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This Natural Pool Cleans Itself With Plants, Not Chlorine

At a self-cleaning pool that just opened in London, you won’t find a toxic chemical in sight.

Most swimming pools are doused in chlorine as a disinfectant, despite the fact that the chemical can react with other things commonly found in pools–like pee and skin cells–to create byproducts linked to asthma and cancer. A new temporary pool in London takes a different approach by cleaning the water with plants instead.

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In a “regeneration zone,” plants like pondweed and water lily absorb nitrates and ammonium and release oxygen, while microorganisms reduce algae and germs. Another section of the pool uses a gravel bed to host another layer of microorganisms for more cleaning. Throughout the day, pumps push the water from the swimming area through the filters.


The self-cleaning pool, which opened on April 1, was built as part of an art project on a site that’s slated for development. For the artists, it was a way to interact with a changing neighborhood–a new building will be constructed next to the pool as people swim–and also a way to literally immerse visitors in nature and help people think about the connection between their own health and the health of the environment.

“Visitors enter a living laboratory where they are aware of their relationship with nature, and about consequences of their interaction’s with nature and take responsibilities, they thus become actors,” say the designers, Slovenia-based artist Marjetica Potrč, and Dutch architects Eva Pfannes and Sylvain Hartenberg. “The water is important for the engagement of the actors. . . . They become aware of various natural processes by swimming in the pond.”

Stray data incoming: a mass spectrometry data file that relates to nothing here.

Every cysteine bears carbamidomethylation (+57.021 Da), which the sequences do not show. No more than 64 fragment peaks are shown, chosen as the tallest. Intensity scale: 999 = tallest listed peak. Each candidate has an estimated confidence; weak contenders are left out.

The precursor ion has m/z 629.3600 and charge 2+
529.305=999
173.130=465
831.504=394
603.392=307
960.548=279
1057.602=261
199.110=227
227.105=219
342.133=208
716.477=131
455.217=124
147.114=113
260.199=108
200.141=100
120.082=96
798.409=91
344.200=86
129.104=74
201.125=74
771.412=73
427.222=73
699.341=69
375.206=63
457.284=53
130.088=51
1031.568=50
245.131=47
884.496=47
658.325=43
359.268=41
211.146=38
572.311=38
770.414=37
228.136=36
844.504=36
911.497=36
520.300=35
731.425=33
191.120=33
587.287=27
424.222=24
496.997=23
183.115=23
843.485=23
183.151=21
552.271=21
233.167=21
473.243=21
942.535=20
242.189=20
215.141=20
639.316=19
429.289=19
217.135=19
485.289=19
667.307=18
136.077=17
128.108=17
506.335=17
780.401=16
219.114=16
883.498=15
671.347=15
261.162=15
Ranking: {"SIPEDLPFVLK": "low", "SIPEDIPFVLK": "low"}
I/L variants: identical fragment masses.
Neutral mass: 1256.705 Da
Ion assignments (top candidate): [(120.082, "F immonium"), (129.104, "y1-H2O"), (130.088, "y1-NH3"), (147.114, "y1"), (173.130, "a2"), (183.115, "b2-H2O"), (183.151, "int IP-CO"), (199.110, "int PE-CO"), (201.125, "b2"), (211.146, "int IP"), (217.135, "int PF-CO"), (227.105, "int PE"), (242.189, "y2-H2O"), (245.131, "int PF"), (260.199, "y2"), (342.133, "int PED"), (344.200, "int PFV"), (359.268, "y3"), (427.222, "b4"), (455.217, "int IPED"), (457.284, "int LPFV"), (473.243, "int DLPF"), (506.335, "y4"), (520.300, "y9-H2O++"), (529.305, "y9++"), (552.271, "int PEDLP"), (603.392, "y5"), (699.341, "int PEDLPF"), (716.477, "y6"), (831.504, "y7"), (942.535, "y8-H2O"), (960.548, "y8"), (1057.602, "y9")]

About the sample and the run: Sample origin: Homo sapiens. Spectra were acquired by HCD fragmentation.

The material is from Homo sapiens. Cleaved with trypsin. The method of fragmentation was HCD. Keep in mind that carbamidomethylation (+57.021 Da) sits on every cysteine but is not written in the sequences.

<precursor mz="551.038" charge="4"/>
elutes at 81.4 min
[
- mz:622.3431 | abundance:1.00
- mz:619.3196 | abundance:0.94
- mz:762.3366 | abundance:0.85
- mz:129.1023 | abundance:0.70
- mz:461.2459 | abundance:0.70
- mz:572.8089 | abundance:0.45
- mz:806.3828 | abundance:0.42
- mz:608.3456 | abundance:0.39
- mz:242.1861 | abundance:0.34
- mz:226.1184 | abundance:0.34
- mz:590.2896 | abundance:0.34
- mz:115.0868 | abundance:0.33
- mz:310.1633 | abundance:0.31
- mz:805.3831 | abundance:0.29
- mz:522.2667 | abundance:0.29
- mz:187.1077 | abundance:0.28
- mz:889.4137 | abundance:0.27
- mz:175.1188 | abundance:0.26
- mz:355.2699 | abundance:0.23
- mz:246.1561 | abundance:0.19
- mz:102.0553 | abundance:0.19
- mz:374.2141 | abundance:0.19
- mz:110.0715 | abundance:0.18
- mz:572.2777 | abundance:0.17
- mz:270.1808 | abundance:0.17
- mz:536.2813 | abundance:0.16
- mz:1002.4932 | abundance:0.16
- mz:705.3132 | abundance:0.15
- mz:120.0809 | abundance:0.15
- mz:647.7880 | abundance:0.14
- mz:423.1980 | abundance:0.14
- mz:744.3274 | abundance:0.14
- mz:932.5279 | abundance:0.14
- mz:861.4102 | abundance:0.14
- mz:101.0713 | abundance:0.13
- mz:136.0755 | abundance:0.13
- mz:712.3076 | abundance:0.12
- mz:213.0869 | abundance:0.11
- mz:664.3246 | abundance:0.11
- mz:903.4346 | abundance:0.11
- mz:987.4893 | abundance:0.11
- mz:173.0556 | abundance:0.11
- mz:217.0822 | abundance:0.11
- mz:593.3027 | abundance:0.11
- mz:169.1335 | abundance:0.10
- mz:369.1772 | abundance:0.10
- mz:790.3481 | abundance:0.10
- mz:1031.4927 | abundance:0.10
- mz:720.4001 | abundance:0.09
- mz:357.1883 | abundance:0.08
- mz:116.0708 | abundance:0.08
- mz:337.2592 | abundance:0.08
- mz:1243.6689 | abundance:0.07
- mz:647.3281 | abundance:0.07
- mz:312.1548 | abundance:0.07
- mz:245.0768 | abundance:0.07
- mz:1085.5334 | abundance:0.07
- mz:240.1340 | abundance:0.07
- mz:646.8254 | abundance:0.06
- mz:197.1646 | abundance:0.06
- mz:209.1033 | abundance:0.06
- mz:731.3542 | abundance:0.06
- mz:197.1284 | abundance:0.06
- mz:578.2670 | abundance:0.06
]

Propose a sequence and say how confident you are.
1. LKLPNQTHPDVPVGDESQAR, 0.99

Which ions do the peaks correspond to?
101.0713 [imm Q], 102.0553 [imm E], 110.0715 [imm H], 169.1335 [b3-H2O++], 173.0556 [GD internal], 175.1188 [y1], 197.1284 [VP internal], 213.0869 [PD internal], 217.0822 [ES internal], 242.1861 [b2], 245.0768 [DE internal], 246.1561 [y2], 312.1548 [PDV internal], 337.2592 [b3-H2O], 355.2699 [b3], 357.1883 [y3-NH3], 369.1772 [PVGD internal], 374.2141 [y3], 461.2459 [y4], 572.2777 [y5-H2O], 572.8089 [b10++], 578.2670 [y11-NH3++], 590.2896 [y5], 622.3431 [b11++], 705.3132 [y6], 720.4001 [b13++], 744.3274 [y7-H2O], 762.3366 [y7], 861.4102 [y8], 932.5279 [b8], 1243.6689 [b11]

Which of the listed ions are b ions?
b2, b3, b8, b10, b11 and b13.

Since the plants can only clean a certain amount of water each day, there’s a daily limit to the number of people allowed to swim (though this makes the dangerous assumption that everyone is at the same dirtiness levels). Still, the design could be adapted to replace some regular outdoor pools.

“You just need more space,” the artists say. “The capacity of the pools are always calibrated to the volume and the plant filters and plant regeneration areas.”

The pool will be up for as long as two years before it’s taken down, and then the area will be turned into a park. It’s one more example of a trend to make more-natural pools, like the East River’s floating +Pool in New York, which could open as soon as this summer, a similar project in London, or a new pool for a polluted canal in Berlin. None of these ideas, however, helps people who want to swim in the winter in cold climates. But they’re all ways to help clean polluted water while giving swimmers at least a temporary reprieve from chlorine.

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About the author

Adele Peters is a staff writer at Fast Company who focuses on solutions to some of the world's largest problems, from climate change to homelessness. Previously, she worked with GOOD, BioLite, and the Sustainable Products and Solutions program at UC Berkeley, and contributed to the second edition of the bestselling book "Worldchanging: A User's Guide for the 21st Century."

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